Few topics in workers compensation claims have such sustaining interest as medical management. The salient reason is obvious. The medical share of total benefits has increased substantially since the mid-1980s, and continues to grow. This trend endures despite massive efforts to control (i.e. lower) medical costs.
Back in the "ancient" days of workers' comp claims handling (in my mind, that's before the 1970s) the claims adjuster was responsible for "womb to tomb" management of each loss. This included investigation (eyeball to eyeball via a company supplied car in those days), compensability determination, return-to-work tactics, litigation management, settlement and "medical management." Of course, since the indemnity spend, on average, greatly exceeded medical loss costs, the emphasis was on indemnity benefit management rather than on medical expenditures per se. However, since medical status and information was the primary influencer of indemnity exposure, one was forced to deal "reluctantly" with this side of the claim.
The 1980s saw adjuster's cars removed, their caseloads doubled, becoming "office bound" with the telephone as their primary investigative tool. Not surprisingly, loss costs began rising.
In the late 1980s, in the midst of increasing loss costs, a rather bizarre trend began to emerge. The total benefit spend per workers' comp claim began to skew more toward medical than indemnity. This struck the industry like a poke in the eye with a sharp stick, and resulted in a plethora of efforts to medically manage cases. Yet for all the significant efforts and money expended in this arena over the last quarter of a century, medical spend continues to be an increasing percentage of overall loss costs.
The State of the Union
Martin Wolf, formerly the senior economist with NCCI Inc. observed that the medical share of total benefits grew significantly from 1986 to 2006. In Accident Year 1986, losses displayed a benefit spend on average of 55 percent indemnity to 45 percent medical. By Accident Year 2006, indemnity had dropped to 41 percent vs. 59 percent medical.
Between 1987 and 2005, medical spend displayed a 5.5 percent per annum increase. That far exceeded indemnity benefit growth over the same period. Naturally, this caused Wolf to analyze primary drivers of medical expenditures beginning in the late 1980's. These included:
Between Accident Year 1996-1997 and Accident year 2001-2002, it was found that physical therapy costs increased 67 percent, complex surgery and anesthesia increased 60 percent, complex diagnostic testing grew 57 percent, drugs and DME 34 percent, surgical treatments 26 percent, and emergency services 19 percent. These are staggering cost increases!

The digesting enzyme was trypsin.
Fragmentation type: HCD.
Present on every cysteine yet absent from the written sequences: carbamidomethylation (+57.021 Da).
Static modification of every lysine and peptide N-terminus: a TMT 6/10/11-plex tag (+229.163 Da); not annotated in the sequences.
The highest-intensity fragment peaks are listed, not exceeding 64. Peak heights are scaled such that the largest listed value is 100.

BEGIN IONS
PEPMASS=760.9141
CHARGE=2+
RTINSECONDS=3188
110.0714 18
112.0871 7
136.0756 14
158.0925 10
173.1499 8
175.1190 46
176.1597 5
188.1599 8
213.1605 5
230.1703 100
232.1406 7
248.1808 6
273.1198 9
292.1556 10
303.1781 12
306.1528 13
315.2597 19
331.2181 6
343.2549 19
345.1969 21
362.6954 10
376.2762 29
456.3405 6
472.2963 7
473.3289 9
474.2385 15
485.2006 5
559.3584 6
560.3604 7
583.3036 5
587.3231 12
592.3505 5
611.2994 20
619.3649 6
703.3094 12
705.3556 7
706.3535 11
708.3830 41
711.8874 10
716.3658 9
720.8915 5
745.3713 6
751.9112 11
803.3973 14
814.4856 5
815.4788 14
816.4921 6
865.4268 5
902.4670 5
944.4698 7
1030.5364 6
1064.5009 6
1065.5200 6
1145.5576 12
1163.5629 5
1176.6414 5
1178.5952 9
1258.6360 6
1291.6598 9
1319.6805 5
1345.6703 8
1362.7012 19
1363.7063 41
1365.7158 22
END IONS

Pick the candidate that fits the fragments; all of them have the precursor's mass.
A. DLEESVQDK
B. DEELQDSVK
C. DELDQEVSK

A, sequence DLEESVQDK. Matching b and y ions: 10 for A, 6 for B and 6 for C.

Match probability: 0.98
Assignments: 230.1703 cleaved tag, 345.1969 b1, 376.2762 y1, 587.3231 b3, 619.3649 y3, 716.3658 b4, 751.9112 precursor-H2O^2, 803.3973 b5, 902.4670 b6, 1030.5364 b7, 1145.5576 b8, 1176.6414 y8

Also, the National Academy of Social Sciences published a report in 2010 stating that medical costs in workers' comp claims in 2008 escalated to $29.1 billion, and clearly exceeded indemnity benefit spend. Increased cost of medical care, along with more treatments, were noted as likely drivers.
The "Usual Suspect" Remedies
When the scales of workers' comp claim spend began to tip increasingly toward medical, the clarion call was sounded to find strategies to combat this development. I'm sure anyone with a modicum experience in the subject (and three martinis in them) can blandly recite the major methodologies employed:
* Utilization review (to attempt to curtail excessive treatment).
* Preferred Provider Organizations (PPO's) that offer discounts based on volume of referrals.
* Medical Bill Review that strove to reduce billed amounts to fee schedule or usual and customary charges.
* Medical case management largely RN's.
All of these services were, and are, most willingly supplied by medical management vendors. The value proposition is that for an increase in allocated expense for their services, they will decrease medical loss costs far in excess of their fees.
At best this will result in a claim of "cost containment." That phrase is a (pernicious) concept coined by the federal government predicated on the expectation that some expense is expected to yield a certain percentage of increase over the next year, but results in a less precipitous escalation than prognosticated (For example: "The cost of this modality was supposed to increase 9 percent this past year, but we held the increase to 7 percent; we declare victory!").
If all of the usual methods of medical management are resulting in such significant increases of medical spend over the past 25 years to send numerous academics scrambling to determine cause and effects, are the application of these programs really successful? Even if some of these warhorse approaches are "internalized" (such as RN's being hired by insurance carriers, rather than vend the service out), is there statistical evidence that medical spend has decreased on average paid to paid basis per claim over the preceding year?
Yes, I am aware that one must calculate annual cost increases allowed by fee schedules and the CPI, but the statistics evidence that workers' comp med spend exceeds the non-workers' comp medical spend for the same diagnosis groups. I am cognizant of the argument that workers' comp cases require more up-front treatment to get the injured employee back to work as opposed to non-workers' comp injuries. But this doesn't explain the fact that medical costs increase exponentially on claims as small as $5,000.
Please do not misinterpret my point here. The "traditional" medical management programs mentioned in this section certainly have their place, and a program without these attributes would be less than salutary. However, they are merely the starting blocks and certainly do not comprise a "ne plus ultra" medical management approach.
What Can Be Done?
Complex problems rarely yield simple answers, and so it is here. Yet there are approaches that can be pursued that should achieve lower medical costs and shorter workers' comp claim life cycles. Are they easy? Absolutely not. But continuing to implement the same medical management procedures and expect a different result is absurd.
Fundamentally, it is every stakeholder's interest in each claim to align interests. This includes the injured employee, the claims adjuster, the treating physician, and the employer. But aligning such interests is anything but simple.